[tbb-dev] FWD: privacy/security guidance docs for W3C groups
gk at torproject.org
Fri Apr 24 14:09:26 UTC 2015
mikeperry at torproject.org:
> Yan was kind enough to send this to me as a heads up. We both agreed
> that the Security & Privacy questionnaire needs a Threat Model for Third
> Party Tracking, so that it is easier to build a single option for
> controlling third party tracking identifiers, like we did with our
> 'privacy.thirdparty.isolate' option.
> She suggested that we should create an issue for this at
> https://github.com/mikewest/spec-questionnaire/issues, describing how
> Tor Browser deals with this threat model, and what we would like to see
> in terms of how API designers should address it.
> Are there any other issues or suggestions we should make there, in
> either that document, or the fingerprinting guidance draft?
Below I have added some points after reading the draft closely and
thinking a bit about it. The issue you raised wrt to the questionnaire
is a good one and I don't have to add here anything, I think.
> ----- Forwarded message from Yan Zhu <yzhu at yahoo-inc.com> -----
> Date: Thu, 19 Mar 2015 16:06:27 +0000 (UTC)
> From: Yan Zhu <yzhu at yahoo-inc.com>
> Subject: privacy/security guidance docs for W3C groups
> Hi technologist-ish people, The W3C has been working on some privacy and
> security guides for working groups to consider when writing new specs.
> As you probably know, it has historically been easy for new
> specifications to accidentally (or intentionally) introduce web tracking
> methods and increase browser security surface. We are trying to take
> steps towards preventing this by encouraging/forcing working groups to
> do a security/privacy self-review of specs in the future. I'd be
> curious to hear your feedback on the following two guides if you have
> * https://mikewest.github.io/spec-questionnaire/security-privacy/ - a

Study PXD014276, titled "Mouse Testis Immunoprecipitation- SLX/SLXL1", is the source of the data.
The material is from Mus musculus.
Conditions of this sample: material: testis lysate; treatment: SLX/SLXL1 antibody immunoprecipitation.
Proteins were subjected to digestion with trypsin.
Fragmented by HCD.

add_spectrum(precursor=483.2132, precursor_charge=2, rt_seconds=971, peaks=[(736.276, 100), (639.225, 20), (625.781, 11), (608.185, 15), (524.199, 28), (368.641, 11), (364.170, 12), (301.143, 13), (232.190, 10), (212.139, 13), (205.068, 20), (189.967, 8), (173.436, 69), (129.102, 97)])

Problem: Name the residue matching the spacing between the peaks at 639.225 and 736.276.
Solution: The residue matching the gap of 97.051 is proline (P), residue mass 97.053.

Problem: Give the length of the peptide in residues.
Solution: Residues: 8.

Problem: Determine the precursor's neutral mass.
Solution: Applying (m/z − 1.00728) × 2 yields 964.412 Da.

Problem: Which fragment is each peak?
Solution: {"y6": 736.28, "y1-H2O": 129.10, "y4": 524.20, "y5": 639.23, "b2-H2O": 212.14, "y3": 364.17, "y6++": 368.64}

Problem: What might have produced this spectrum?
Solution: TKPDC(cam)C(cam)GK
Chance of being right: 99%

> general collection of security/privacy questions that groups should
> ask about new specs
> * https://w3c.github.io/fingerprinting-guidance/ - a guide to mitigating
> fingerprinting. I'm thinking the "Best Practices Section" could get
> merged into the questionnaire above.
Comments on the draft:
I think the section 4 is good and the differentiation between active and
passive fingerprinting might be helpful as an analytical distinction and
providing us some knobs to make better recommendations e.g. for spec
That said, I think the draft conflates fingerprinting and linkability a
distinction we should keep as it helps us structuring the tracking
landscape in a meaningful way. This can be seen in 3.3 and 5.4 which is
actually the thing we describe as linkability. If that is in the scope
of the draft, too, maybe it should be "Tracking Guidance" and not
"Fingerprinting Guidance". The difference between linkability and
fingerprinting can sometimes even be found in the text itself:
"Fingerprinting also allows for tracking across origins:
different sites may be able to combine information about a single user
origins, because the fingerprinting is relatively unique and the same
for all origins."
But then on the other hand there are things like
"Passive fingerprinting would trivially include
Another thing I was wondering was the mentioning of "entropy" as kind of
a metric for fingerprintability. What does the draft mean with it? Is it
the right concept for the issue at hand at all? I think an own section
talking at least a bit about measuring/quantification of fingerprinting
surface might not be bad and would aid in understanding the guidance.
Apart from these larger issues there are some smaller ones:
The draft asks "What is fingerprinting?" but then answers what browser
fingerprinting is while the reader is expecting to get to know what is
meant by "fingerprinting" generally.
"but still face the danger of browser fingerprinting to correlate their
Web-based activity." in 2.1.1 does belong into 2.1.2.
I think we can say something about the points in 5.2 when we fill in the
Tor Browser specific parts after the design documentation update!?
Especially the standardized profile and randomization things seem be
worth talking about.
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